EXPLAINED: Key Factors Driving India Mortgage Market

Given the global economic crisis precipitated by the pandemic, it is no surprise that markets around the world are facing many economic challenges across various industries. And the real estate market is no exception. However, in the midst of this bleak scenario, it is reassuring to note that experts are forecasting CAGR growth of around 22% for the Indian home loan market in the near future. Nimish Gupta, Managing Director, RICS South Asia, in an exclusive interview with Zee Business Online, spoke about the key factors driving the mortgage market in India. Here are edited excerpts: –

Nimish Gupta, Managing Director of RICS South Asia, said: “The optimistic analysis is crucial for us to pay attention in many ways: increasing rural-to-urban migration, rising interest rates from rural areas to urban areas. affordable home loans, the government push on housing and the housing shortage in the country.

Nimish Gupta adds, “In my opinion, these are the main drivers of the mortgage market in India. Taking care of these well-identified socio-economic factors will not only ensure an increase in the standard of living, but will also contribute to the economy: –

Employees / business classes have realized that residential rent payments are equivalent to IMEs that will be required to pay for their own homes. This has led to more home purchases through home loans instead of rentals. With a ready-to-move-in inventory available in every asset class, there is also an incentive for people to buy homes because they can find a property that fits their budget and needs. Although the general economic environment is fraught with ambiguity, the fear factor associated with layoffs or pay cuts also pushes people to invest in their own housing rather than rental property, in an effort to seek sustainability. . The growing aspirations of young people with good wages and digitization have led to lower interest rates.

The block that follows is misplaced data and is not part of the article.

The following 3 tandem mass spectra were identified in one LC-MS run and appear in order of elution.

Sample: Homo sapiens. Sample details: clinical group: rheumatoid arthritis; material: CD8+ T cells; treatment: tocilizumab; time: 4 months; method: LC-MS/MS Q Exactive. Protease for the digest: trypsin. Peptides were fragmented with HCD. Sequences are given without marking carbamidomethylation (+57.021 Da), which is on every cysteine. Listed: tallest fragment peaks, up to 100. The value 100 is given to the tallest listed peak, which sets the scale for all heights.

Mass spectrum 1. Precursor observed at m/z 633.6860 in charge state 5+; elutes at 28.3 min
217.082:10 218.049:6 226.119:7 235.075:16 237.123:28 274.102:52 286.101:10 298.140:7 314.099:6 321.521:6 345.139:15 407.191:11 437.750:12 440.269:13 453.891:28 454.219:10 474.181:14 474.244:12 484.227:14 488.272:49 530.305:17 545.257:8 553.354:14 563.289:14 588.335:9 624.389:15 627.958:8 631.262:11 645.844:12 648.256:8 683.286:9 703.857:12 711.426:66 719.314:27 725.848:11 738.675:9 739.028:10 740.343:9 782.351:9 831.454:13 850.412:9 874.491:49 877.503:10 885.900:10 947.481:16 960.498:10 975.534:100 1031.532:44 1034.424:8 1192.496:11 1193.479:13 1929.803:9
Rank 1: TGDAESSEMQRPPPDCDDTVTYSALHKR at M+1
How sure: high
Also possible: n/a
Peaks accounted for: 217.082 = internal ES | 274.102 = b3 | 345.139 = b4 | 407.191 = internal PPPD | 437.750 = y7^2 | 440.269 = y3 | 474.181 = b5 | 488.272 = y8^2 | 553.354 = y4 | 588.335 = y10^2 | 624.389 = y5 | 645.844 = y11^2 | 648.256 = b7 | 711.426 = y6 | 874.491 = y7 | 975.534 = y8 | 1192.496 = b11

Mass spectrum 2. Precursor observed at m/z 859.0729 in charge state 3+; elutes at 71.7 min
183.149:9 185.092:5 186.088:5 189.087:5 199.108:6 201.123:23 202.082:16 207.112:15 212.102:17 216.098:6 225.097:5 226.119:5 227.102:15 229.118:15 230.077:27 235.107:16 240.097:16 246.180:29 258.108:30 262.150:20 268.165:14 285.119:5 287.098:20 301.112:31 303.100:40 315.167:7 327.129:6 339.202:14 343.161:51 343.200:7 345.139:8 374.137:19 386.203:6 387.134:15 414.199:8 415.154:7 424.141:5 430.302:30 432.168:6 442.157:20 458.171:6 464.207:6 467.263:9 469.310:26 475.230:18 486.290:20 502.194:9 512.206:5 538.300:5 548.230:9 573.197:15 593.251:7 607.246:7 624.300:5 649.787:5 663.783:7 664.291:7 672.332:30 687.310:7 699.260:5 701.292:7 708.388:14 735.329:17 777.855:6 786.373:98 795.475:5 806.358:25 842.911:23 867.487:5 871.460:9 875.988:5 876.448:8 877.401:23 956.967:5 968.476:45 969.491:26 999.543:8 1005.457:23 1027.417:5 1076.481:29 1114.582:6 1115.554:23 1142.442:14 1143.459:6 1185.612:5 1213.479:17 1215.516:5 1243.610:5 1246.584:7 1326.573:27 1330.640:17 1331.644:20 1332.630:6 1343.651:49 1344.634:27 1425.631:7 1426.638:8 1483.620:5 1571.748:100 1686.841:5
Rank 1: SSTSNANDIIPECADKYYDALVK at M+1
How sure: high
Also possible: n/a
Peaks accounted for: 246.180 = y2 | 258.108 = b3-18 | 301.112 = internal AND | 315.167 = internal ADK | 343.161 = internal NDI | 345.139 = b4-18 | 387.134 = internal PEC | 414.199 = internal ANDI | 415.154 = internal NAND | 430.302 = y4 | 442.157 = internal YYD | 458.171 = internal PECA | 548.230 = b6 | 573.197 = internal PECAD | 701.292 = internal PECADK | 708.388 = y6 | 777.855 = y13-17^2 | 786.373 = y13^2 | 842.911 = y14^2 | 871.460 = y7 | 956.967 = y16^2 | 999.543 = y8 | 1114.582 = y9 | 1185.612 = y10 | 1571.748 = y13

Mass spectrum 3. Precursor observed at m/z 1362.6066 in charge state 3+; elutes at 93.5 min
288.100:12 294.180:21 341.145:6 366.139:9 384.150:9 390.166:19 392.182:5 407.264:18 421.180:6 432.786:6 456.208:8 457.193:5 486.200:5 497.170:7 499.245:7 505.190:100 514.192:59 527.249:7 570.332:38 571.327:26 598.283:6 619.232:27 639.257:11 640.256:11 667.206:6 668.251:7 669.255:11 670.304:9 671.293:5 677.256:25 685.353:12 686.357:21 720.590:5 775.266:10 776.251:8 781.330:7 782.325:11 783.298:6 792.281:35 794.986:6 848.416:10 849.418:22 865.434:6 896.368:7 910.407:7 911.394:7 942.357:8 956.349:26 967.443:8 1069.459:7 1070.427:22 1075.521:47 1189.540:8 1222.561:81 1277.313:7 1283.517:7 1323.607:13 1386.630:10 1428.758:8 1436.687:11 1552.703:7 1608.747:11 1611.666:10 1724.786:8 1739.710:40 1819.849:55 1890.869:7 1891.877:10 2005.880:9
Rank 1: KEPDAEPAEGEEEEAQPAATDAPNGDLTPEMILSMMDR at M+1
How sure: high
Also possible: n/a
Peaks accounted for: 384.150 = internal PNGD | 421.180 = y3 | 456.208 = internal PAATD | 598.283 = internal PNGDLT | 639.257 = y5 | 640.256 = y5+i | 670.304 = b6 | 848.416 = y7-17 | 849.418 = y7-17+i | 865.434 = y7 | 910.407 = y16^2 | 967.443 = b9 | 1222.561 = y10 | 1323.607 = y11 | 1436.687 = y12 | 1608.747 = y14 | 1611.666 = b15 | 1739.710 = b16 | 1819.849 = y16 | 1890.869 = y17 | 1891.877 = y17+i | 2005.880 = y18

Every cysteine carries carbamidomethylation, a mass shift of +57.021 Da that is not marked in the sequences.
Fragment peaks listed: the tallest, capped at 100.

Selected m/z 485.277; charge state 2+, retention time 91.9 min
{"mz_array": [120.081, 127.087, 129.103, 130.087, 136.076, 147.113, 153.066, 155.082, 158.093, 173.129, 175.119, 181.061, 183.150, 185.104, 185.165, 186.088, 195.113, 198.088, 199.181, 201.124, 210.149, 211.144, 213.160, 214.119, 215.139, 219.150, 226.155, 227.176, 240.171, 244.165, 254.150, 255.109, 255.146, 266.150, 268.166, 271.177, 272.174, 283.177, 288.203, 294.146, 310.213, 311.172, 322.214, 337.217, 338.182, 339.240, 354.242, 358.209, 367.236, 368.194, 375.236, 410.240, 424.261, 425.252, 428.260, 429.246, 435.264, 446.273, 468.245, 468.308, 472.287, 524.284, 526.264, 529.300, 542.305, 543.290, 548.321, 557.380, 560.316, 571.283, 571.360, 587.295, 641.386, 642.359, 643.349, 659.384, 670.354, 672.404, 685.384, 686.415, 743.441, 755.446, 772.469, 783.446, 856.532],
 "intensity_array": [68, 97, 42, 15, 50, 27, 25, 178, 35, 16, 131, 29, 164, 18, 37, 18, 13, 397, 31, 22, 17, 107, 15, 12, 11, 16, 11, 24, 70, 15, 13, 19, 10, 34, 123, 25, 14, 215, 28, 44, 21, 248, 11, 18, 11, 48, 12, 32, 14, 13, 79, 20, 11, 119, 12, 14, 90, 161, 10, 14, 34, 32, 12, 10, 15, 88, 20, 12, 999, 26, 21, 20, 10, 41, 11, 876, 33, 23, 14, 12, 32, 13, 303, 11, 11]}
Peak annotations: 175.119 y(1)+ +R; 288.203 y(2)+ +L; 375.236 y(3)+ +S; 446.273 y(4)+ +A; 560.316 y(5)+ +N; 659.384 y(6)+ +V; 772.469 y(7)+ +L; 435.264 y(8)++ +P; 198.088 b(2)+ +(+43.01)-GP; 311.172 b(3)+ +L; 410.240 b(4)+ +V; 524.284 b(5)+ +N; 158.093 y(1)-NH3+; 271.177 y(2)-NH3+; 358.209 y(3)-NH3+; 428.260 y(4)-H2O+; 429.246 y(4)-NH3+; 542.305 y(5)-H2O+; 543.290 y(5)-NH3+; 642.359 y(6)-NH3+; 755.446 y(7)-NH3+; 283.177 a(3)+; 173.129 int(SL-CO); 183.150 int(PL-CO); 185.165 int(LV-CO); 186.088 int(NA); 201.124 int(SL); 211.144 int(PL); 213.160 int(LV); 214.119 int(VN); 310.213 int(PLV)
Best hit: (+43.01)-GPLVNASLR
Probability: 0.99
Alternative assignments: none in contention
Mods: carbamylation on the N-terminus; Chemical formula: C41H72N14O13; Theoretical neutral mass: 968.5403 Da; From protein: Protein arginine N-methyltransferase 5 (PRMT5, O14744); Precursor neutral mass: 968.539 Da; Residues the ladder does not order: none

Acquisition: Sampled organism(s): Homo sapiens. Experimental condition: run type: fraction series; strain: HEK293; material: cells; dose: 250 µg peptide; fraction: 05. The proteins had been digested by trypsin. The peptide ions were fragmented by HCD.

Mortgage Interest Rates: India continues to have one of the lowest mortgage rates among developing economies in the world, despite the prevailing economic conditions. The reduction in the FD / savings rate has caused the Indian market to invest more in real estate where there is additional margin of return due to price checking in the real estate sector. In addition, the suspension of interest on working capital loans to be repaid by March 2020, resulting in relief for the developer, not only encouraged investment and boosted demand in the sector, but also benefited the industry. buyer of cheaper IME home loans.

The lucrative builder / developer programs, which include EMI late payments and construction related plans, are also pushing people to opt for home loans. Despite the low feelings resulting from the COVID -19 situation, reduced stamp duties and easy payments tailored to the consumer have helped revive the segment. Many companies offer concessions to end users with additional incentives such as the ability to refund the reservation amount, statutory fee waivers, refund programs, easy payment structuring, and various freebies.

Monetary Measures Several measures have been taken by the RBI to protect the economy from the impact of the COVID-19 crisis and to offset the effects of the economic downturn. The highest ever reduction in reverse repo and reverse repo rates and the extension of 3-month loan moratoria are steps that have been taken to fuel demand in the market. The apex banking organization also announced the injection of 5,000 crore of INR into the National Housing Bank in an effort to improve the feelings of buyers.

Policy and regulatory support

The government and statutory bodies have supported the sector through various political reforms. The government has already committed to its vision of “Housing for All” under the Pradhan Mantri Awas Yojana (PMAY). The Credit Linked Subsidy Program (CLSS) for the Middle Income Group (MIG), which had been extended until March 2020, has now been extended until March 2021. Introduction of reforms such as the collection of a Uniform GST tax, the Benami Transaction Ban Law, and regulatory and procedural changes imposed by the government are various other measures implemented with the aim of bringing transparency to the sector. The Real Estate Regulation Act (RERA) has also been implemented to protect the interests of buyers on a fair and equitable basis and to enforce provisions relating to project completion and delivery. It brought the necessary transparency in the exchange of transactions between developers and beneficiaries while having a substantial impact on the handling of the number of consumer complaints across the country.

Priscilla C. Carnegie